On His Blindness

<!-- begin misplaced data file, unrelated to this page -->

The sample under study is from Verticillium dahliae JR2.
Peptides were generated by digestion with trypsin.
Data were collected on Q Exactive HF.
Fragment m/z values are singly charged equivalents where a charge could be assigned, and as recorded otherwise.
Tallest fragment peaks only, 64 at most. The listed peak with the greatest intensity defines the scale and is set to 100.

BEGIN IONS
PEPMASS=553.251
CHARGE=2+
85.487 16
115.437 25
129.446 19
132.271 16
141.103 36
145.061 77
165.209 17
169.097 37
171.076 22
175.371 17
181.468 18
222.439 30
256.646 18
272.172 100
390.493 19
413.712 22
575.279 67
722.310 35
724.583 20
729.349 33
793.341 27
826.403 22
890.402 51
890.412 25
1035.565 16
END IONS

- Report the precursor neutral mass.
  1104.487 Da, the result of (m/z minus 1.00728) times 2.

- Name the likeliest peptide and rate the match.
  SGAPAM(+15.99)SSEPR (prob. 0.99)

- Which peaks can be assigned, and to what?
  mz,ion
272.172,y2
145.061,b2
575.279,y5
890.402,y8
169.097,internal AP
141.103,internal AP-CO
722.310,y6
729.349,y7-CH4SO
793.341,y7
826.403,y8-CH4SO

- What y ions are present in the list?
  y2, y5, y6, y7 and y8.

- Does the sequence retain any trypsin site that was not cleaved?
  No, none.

Most people know Milton as the writer of Paradise Lost, the epic poem detailing Adam and Eve’s fall from Eden. However, most people do not realize that Milton had an extremely robust political career before composing his epic. During the English Civil War, Milton was an anti-monarchist. He wrote tracts proposing that people hold divine-right monarchs accountable for their actions, as well as a text that sanctioned both the beheading of King Charles I in 1649 and the institution of Oliver Cromwell’s republic. In 1652, Milton went blind due to complications from glaucoma. In a time before braille and other technologies to facilitate sightless reading, Milton’s blindness could have been a career-ending impairment. In “On His Blindness,” Milton expresses his anxiety that without his sight, he will no longer be able to exercise his “one talent” as a writer and poet. Without his poetry and prose, he cannot serve God. Over the course of the poem, Milton comes to realize that God does not need his talent, only his faith and love. Patience, a personified character, speaks the last lines of the sonnet, assuring the speaker that while some serve God by carrying out his bidding, others serve God by simply “standing and waiting” for him to present his will and plan to them. The poem resolves in the comfort that waiting for greatness to present itself is just as worthy as carrying out great deeds. After all, it would not be until 1667 that Milton would publish his magnum opus, one of the most famous epics in English literature, Paradise Lost.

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